Attracting hummingbirds is one of nearly every gardener’s dream. We all want these brightly colored, quick-moving birds flitting about in our gardens. Watching them sparring over mates and territory in the summer is as fascinating as watching the sunset in the Flint Hills of Kansas.
But how do we attract hummingbirds to the garden? Can it all be done with flowers? Do we need feeders and if so, what kind? What kind of hummingbirds are there? What all do they eat?
There are 23 species of hummingbird in North America. However, here in the Central Great Plains, we are not likely to see any except the ruby-throated. Once in a great while, a stray rufous hummingbird may appear, during its migration season. But 1 hummingbird is better than no hummingbirds.
A hummingbird’s heart beats over 1200 times per minute during the day, and they need to eat at least 20% of their body weight in sugar per day. That sugar comes in the form of nectar or sugar-water.
Male hummers court a female until after fertilization, then hits the road to let the female rear the young. The nest she makes is tiny, about the size of a small walnut, and is camouflaged with lichens, on a branch that already has lichens growing on it. The female lays 2 eggs which take about 16 days to hatch. Fledging takes another 20 to 22 days.
When do they arrive?
Here in Northeast Kansas, I usually see the first hummers in early April, before many flowers have started blooming. That is why it is important to offer sugar-water in place of nectar.
Recipe for Sugar-Water
Sugar-water should be made with granulated cane sugar only, not beet sugar nor sugar substitutes. Mix 1 part sugar to 4 parts warm water. Make sure all the sugar dissolves and the water comes down to room temperature before filling the feeder. There is no need to add red food coloring or other dyes.
DO NOT use store made pre-mixes that contain dyes or chemicals, they may injure the hummers.
Hummingbird feeders are usually red, so that coloration is enough to attract the birds. Add room temperature (about 70o F) sugar-water to the feeder and hang above the ground, at least 6 feet high (if possible) to keep predators at bay.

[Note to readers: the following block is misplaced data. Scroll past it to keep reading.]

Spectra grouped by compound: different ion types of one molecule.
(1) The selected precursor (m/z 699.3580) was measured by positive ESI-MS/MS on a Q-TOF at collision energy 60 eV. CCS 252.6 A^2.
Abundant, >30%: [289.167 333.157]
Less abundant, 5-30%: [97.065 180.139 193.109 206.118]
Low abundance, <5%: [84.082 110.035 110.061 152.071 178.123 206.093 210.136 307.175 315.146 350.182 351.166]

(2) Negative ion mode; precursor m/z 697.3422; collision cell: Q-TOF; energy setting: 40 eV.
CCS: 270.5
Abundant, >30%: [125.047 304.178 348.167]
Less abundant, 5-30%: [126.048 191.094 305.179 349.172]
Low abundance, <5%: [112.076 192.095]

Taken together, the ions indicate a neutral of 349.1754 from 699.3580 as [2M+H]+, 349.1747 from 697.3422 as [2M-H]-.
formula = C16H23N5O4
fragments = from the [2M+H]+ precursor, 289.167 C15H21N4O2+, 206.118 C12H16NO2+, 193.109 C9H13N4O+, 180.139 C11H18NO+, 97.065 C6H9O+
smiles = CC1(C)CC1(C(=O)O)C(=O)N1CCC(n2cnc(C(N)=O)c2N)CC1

Feeders should be emptied and cleaned with hot, soapy water, weekly while the hummingbirds are here. If you do not clean it regularly, black mold can form on the surface and cause illness to the birds.
Attracting Hummingbirds with Flowers
Hummingbirds cannot smell, so they rely on their vision to direct them to nectar and sugar-water. While they do not see colors in the same way as humans, they can see bright colors, especially reds and oranges very well. Using feeders that are red is important, but it is more important to have a variety of flowers throughout the spring, summer, and fall that they can use.
Becuase of their long beaks and tongues, having tubular flowers is important. While they may go to a variety of flower shapes, tubular flowers are easier for them to get nectar from.
Shrubs and Trees for Attracting Hummingbirds
If you do not already have some of these in your garden, then you may want to look at where you can add them in. Shrubs and trees are the backbone plants of the garden, and trees provide a place for hummingbirds to make their nests.
Native shrubs are great nectar sources for hummingbirds in early to late spring, before perennials and added annual flowers begin to start their longer bloom periods. The following list are the best shrubs and trees for hummers.
- Beauty-bush (Kolkwitzia amabilis)
- Trumpet Honeysuckle (Lonicera sempervirens)
- Limber Honeysuckle (Lonicera dioicus)
- Yellow Honeysuckle (Lonicera flava)
- Northern Bush-Honeysuckle (Diervilla lonicera)
- Summersweet (Clethra alnifolia)
- Tulip tree (Liriodendron tulipifera)
- Silk Tree (Albizia julibrissin)
- Red horsechestnut (Aesculus x carnea)
- Weigela (Weigela florida)
- Clove Currant (Ribes odoratum)
- Butterfly Bush (Buddleia davidii)
Perennials for Attracting Hummingbirds
Once spring is over, you will need perennials and annuals to cover the rest of the seasons for nectar production. Many native perennials are excellent choices for attracting hummingbirds with brightly colored flowers. Besides the hummers, you will also get a variety of colorful butterflies and bees.
- Perennial Salvias (Salvia species)
- Beebalm (Monarda species)
- Cardinal flower (Lobelia cardinalis)
- Bleeding Hearts (Lamprocapnos spectabilis)
- Columbine (Aquilegia canadensis)
- Penstemons (Penstemon species)
- Coral Bells (Heuchera species)
- Royal Catchfly (Silene regia)
- Red Hot Poker (Kniphofia species)
- Hummingbird Mint (Agastache species)
- Standing Cypress (Ipomopsis rubra)
- Indian Pink (Spigelia marilandica)
- Maltese Cross (Lychnis chalcedonia)
Annual or Tropical Flowers for Attracting Hummingbirds
Using annuals flowers in the garden not only enhances the garden, but they often add bright colors that attract hummingbirds and other pollinators. Annuals or tropicals can bridge the gaps left by perennials or shrubs, and they are great for filling in empty spaces. Use any of the following annual flowers to attract hummingbirds.
- Flowering Tobacco (Nicotiana)
- Cypress Vine
- Scarlet Runner Bean
- Firecracker Plant (Cuphea)
Hummingbirds are fast-moving, tropical-looking birds. By providing a source of food (sugar-water and nectar), you can have these humming flyers in your garden. Just keep adding flowers to attract them and soon the diversity in your garden will attract other things too, like butterflies and bees.